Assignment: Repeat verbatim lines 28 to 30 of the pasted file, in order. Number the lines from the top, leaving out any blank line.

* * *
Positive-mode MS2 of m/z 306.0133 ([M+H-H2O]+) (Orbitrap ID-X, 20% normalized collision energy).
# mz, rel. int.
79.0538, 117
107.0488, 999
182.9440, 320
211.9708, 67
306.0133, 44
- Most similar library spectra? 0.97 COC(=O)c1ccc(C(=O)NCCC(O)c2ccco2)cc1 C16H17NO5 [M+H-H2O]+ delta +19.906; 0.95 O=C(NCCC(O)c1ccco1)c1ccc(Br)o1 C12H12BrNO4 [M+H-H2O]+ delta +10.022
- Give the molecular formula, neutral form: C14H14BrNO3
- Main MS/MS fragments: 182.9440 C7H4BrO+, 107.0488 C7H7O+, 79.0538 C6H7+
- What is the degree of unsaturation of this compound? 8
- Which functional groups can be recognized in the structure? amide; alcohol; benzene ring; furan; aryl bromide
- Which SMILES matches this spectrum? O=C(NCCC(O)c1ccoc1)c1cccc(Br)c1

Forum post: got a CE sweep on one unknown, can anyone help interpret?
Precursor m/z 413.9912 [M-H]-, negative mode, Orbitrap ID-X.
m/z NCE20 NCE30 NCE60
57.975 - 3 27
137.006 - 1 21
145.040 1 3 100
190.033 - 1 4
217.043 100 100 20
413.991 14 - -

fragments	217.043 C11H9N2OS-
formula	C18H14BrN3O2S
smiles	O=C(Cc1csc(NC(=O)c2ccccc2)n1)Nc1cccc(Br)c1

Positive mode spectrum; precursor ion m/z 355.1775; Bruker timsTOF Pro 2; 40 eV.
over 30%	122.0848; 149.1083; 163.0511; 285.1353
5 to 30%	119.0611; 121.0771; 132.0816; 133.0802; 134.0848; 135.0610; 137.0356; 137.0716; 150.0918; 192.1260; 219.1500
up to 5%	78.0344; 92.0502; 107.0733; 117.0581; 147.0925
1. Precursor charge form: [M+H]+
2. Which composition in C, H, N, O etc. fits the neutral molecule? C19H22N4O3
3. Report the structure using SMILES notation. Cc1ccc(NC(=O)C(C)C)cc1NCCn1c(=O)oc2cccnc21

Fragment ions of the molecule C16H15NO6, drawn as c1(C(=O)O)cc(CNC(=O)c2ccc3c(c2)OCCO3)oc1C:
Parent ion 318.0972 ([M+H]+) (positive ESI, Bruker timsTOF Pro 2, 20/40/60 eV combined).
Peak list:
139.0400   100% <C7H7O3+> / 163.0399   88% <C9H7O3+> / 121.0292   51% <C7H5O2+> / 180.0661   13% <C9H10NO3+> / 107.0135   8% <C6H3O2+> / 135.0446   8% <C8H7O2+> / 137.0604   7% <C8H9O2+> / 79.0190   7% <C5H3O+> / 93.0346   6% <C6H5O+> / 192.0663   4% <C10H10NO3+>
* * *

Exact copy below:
5 to 30%	119.0611; 121.0771; 132.0816; 133.0802; 134.0848; 135.0610; 137.0356; 137.0716; 150.0918; 192.1260; 219.1500
up to 5%	78.0344; 92.0502; 107.0733; 117.0581; 147.0925
1. Precursor charge form: [M+H]+